Getting scammed can be an early indicator that an older person is starting to experience cognitive decline, a new study suggests.
About a third of the over-85s have Alzheimer's disease. There is no cure and treatments to slow memory loss only work if a patient starts using them early.
But most people don't start losing their ability to remember things like names until the disease has progressed considerably.
Finding early evidence can be crucial for diagnosing and treating Alzheimer's as soon as possible.
In addition, the authors of the Rush University study in Chicago note that elderly fraud leads to the loss of $ 35 billion per year, so if we know how many people are at risk of such scams, we can better protect seniors who are at risk.
Elderly Americans who fall for telephone scams may have a two-fold risk of Alzheimer's disease and mild cognitive impairment, a new study suggests
Older people have long been considered easy targets for cons and fraud.
Perhaps the classic example is the so-called grandparent scam, where cheating artists make contact with the elderly and pretend to be grandchildren or other family members, and ask for financial help to cover the costs of a car accident or similar emergency.
Older populations generally have easier accessible cash and are seen as single, and therefore more likely to choose a telephone, even if it is from an unknown number.
But scientists have long suspected that there is something much more sinister than just focusing on & # 39; gullible & # 39; elderly people, when it comes to scamming.
And the new study, published in the Annals of Internal Medicine, shows that vulnerability to disadvantages is an early symptom of cognitive decline and & # 39; precursor & # 39; of Alzheimer's disease.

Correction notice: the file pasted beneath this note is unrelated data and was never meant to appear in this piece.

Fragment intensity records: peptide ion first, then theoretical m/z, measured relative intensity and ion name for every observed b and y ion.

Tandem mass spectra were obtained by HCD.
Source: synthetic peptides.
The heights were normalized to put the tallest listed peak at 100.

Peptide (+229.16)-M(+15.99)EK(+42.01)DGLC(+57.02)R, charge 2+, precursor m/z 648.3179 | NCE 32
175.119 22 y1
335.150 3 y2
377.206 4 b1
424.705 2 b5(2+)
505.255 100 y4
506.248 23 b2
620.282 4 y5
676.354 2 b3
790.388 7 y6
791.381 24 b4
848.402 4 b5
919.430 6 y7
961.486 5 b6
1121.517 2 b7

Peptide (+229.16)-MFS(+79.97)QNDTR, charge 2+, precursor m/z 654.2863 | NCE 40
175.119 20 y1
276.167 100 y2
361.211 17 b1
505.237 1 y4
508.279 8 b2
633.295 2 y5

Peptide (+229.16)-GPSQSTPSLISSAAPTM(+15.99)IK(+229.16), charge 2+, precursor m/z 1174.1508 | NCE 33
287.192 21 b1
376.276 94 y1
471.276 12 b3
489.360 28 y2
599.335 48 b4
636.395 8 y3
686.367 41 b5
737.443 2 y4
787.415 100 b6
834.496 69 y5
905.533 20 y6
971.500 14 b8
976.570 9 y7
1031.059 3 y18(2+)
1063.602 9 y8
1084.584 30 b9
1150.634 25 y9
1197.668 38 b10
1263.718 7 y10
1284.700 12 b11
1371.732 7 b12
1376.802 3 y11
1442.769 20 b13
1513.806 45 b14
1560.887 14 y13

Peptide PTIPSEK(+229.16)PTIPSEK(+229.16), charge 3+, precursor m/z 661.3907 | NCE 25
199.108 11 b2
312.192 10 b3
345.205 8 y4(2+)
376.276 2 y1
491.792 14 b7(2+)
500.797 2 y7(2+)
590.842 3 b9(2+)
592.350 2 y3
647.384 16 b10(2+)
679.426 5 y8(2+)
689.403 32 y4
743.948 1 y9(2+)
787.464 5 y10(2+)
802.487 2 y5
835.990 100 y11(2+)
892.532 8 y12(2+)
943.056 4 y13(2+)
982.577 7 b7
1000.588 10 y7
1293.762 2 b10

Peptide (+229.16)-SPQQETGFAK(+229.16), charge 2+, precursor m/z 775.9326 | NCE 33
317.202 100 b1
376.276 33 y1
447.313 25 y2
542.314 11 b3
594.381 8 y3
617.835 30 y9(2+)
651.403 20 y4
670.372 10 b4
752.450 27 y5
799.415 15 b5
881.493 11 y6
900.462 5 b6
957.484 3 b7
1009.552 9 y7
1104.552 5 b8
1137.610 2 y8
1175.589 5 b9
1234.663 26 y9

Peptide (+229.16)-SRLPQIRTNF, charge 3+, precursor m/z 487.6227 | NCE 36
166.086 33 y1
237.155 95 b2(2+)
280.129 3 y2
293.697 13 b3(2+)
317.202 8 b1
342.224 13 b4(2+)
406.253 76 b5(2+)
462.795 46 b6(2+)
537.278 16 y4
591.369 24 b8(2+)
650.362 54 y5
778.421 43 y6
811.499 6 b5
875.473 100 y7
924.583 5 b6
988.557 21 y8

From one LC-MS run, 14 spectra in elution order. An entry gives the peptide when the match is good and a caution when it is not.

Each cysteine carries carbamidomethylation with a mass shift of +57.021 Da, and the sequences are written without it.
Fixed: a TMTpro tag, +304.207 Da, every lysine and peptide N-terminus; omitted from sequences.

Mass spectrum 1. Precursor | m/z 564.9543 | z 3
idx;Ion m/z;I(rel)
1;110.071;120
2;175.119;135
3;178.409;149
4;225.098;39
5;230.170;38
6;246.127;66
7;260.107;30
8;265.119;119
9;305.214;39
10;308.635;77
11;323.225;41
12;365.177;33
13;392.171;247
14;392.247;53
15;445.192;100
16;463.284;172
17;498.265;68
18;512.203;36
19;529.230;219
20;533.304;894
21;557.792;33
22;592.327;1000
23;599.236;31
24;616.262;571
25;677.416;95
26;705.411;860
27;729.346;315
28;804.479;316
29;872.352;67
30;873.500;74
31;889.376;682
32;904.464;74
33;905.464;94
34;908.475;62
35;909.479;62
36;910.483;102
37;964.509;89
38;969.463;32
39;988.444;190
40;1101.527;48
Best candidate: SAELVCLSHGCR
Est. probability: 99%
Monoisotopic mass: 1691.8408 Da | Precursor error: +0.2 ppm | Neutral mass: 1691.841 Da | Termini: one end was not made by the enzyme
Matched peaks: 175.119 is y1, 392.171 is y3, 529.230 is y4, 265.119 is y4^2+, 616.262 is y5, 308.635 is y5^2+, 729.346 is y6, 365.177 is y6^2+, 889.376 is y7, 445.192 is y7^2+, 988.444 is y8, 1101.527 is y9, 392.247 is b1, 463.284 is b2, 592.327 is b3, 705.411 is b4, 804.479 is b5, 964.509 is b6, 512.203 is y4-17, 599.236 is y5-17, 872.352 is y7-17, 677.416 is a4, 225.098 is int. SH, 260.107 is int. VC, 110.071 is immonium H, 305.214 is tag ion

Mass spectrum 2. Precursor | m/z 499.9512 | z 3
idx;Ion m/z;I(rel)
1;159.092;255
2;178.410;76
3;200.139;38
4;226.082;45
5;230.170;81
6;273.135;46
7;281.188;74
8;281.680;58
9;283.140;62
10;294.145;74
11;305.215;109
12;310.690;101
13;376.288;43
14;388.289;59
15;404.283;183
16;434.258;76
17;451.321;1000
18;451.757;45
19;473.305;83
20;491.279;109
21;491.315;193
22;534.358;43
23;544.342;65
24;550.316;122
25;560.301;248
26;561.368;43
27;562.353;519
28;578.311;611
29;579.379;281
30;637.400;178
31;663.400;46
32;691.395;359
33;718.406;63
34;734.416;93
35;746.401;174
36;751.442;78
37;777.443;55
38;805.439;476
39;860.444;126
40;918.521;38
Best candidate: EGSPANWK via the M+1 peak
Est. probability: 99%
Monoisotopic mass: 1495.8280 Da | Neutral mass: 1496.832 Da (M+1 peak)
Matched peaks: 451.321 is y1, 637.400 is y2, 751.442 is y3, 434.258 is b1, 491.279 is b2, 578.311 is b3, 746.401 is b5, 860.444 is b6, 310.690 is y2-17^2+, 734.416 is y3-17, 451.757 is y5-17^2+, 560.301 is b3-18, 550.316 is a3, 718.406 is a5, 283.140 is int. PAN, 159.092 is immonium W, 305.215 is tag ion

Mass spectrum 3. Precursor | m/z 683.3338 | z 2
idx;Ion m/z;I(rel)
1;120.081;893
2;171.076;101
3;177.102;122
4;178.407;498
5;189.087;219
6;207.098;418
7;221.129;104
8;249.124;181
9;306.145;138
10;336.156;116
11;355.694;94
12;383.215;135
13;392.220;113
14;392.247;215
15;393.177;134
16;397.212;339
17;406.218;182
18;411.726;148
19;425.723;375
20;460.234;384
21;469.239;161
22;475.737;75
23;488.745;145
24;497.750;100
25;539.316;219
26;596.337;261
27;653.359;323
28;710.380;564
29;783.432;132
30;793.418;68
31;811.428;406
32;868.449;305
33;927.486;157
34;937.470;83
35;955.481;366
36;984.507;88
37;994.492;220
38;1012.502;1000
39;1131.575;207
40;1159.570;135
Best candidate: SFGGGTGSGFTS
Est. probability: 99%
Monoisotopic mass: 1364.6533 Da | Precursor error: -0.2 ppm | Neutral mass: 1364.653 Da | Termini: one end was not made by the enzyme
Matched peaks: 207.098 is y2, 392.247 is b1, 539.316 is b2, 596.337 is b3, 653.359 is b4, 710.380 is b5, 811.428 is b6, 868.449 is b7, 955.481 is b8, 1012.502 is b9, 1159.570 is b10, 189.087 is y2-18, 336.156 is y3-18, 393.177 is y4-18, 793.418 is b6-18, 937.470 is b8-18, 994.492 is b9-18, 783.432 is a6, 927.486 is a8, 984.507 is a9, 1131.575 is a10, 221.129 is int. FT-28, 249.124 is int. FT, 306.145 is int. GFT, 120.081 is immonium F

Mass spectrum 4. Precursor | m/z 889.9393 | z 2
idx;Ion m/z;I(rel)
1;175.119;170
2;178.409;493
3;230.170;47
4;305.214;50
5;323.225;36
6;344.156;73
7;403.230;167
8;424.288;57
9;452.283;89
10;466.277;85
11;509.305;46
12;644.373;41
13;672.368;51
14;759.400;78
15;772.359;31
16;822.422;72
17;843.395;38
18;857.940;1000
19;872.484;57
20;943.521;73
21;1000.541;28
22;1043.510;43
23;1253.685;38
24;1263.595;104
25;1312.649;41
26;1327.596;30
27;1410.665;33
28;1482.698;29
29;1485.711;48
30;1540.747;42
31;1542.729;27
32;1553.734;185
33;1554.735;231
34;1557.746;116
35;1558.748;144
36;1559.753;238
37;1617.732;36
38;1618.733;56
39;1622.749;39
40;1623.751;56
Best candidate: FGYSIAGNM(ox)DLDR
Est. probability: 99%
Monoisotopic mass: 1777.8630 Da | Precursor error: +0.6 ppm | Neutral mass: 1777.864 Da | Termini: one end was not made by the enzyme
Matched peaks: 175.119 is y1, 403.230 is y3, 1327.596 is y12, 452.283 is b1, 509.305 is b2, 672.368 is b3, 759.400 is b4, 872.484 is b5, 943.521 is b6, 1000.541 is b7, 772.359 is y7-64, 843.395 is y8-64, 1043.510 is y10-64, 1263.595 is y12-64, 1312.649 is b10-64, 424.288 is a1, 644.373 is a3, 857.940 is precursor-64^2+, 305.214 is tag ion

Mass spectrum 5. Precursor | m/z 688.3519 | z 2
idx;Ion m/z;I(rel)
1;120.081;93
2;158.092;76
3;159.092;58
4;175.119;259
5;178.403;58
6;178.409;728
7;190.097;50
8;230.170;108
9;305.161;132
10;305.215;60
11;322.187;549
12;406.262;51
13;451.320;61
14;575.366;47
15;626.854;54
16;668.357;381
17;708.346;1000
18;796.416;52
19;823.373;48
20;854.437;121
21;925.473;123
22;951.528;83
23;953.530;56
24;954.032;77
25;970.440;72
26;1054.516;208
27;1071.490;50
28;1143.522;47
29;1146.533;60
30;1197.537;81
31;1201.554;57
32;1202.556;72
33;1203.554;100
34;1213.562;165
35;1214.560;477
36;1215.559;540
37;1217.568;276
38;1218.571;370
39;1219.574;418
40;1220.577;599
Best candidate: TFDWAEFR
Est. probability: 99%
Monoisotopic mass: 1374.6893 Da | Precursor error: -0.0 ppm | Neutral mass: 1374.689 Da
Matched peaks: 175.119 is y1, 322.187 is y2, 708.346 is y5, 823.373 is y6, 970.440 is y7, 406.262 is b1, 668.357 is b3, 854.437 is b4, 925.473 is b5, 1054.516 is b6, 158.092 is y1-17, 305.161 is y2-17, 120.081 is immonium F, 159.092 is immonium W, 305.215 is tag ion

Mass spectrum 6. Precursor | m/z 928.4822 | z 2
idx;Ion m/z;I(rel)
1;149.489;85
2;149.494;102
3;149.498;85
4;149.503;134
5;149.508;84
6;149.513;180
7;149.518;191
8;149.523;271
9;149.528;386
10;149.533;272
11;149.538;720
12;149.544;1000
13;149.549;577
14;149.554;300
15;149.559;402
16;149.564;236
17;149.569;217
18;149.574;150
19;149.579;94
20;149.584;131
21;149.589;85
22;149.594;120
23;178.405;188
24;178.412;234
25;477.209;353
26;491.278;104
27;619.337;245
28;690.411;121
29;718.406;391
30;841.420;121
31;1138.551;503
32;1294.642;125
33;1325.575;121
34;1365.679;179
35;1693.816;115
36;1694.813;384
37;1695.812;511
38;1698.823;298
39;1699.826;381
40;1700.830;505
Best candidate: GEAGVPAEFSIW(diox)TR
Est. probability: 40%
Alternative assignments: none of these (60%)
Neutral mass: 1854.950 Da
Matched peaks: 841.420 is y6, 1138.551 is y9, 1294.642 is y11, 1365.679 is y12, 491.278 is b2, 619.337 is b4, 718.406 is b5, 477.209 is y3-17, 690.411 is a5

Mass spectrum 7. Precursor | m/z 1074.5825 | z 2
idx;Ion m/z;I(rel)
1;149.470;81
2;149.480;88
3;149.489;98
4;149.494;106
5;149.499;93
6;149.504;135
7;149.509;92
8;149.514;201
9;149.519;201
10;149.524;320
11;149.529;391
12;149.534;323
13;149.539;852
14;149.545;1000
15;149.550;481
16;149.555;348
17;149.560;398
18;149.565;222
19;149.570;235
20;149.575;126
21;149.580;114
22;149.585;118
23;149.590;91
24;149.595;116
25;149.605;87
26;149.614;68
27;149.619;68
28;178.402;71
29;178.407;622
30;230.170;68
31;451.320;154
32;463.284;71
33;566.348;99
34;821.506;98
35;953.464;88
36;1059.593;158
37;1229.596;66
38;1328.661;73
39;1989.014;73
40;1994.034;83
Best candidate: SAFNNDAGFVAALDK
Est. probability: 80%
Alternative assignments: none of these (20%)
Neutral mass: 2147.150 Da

Scientists at Rush University have heard more and more reports of parent fraud in recent years.
"Even cognitively intact older people fall prey to pretty hard to believe scams." Patricia Boyle on Daily Mail Online.
& # 39; We want to know if this tells us something about what's going on in the brain, or something that goes wrong. & # 39;
The researchers assessed how & # 39; scam aware & # 39; 935 were older Americans, and then followed their mental acuity for an average of six years.
They asked questions to gauge whether the participants knew that something & # 39; too good to be true & # 39; was, if they answered the telephone, even if it was an unknown number, and if it was difficult for them to hang up the telephone.
In the course of the following years, the participants' cognition was assessed with standard neuropsychiatric tests. Of the original participants, 264 died and their brains were autopsied for signs of Alzheimer's disease.
Significant links between scam awareness and both mild cognitive decline and the development of Alzheimer's disease became clear to the researchers when comparing the resulting data.
In total, they found that those who were not scams were aware at about double the risk of either cognitive decline or Alzheimer's.
& # 39;[Scam awareness] includes multiple functions, cognition and to a certain extent, evaluating an offer or situation also includes emotional regulation and social understanding, ”says Dr. Boyle.
& # 39; Social judgment is a complex behavior that is probably supported by various networks and therefore [this function] may be vulnerable to early brain changes … suggesting that Alzheimer's disease and the associated change affect wider changes … than memory loss – it is much more complex. & # 39;
By the time memory loss occurs, Alzheimer's disease has already caused significant brain damage.
So paying attention to more subtle indicators – such as scam sensitivity – can help researchers identify patients at high risk much earlier and protect them in more than one way.
The new research suggests that many more older people may be vulnerable to both scammers and Alzheimer's than previously thought, Dr. Boyle said.
"We need to take measures to protect the wealth and health of our older adults," she added.